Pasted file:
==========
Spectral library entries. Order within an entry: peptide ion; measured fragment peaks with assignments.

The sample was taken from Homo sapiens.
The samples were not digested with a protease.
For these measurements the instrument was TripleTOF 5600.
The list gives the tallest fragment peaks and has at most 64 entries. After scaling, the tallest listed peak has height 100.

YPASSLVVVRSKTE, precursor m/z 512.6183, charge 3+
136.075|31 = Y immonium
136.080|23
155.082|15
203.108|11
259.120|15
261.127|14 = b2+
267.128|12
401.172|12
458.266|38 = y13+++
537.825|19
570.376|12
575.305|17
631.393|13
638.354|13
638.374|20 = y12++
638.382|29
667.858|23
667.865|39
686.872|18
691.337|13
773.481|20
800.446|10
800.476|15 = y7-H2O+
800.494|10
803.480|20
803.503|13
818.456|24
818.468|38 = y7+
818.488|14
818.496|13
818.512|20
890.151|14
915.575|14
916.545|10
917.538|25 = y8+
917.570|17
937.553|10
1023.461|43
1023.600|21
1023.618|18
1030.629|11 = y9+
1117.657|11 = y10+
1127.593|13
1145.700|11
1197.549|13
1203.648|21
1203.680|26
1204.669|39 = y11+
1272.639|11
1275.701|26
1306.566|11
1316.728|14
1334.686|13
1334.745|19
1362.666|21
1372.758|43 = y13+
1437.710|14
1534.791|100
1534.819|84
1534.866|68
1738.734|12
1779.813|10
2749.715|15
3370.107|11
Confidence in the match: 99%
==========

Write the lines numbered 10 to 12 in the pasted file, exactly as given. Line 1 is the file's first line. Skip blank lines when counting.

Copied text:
203.108|11
259.120|15
261.127|14 = b2+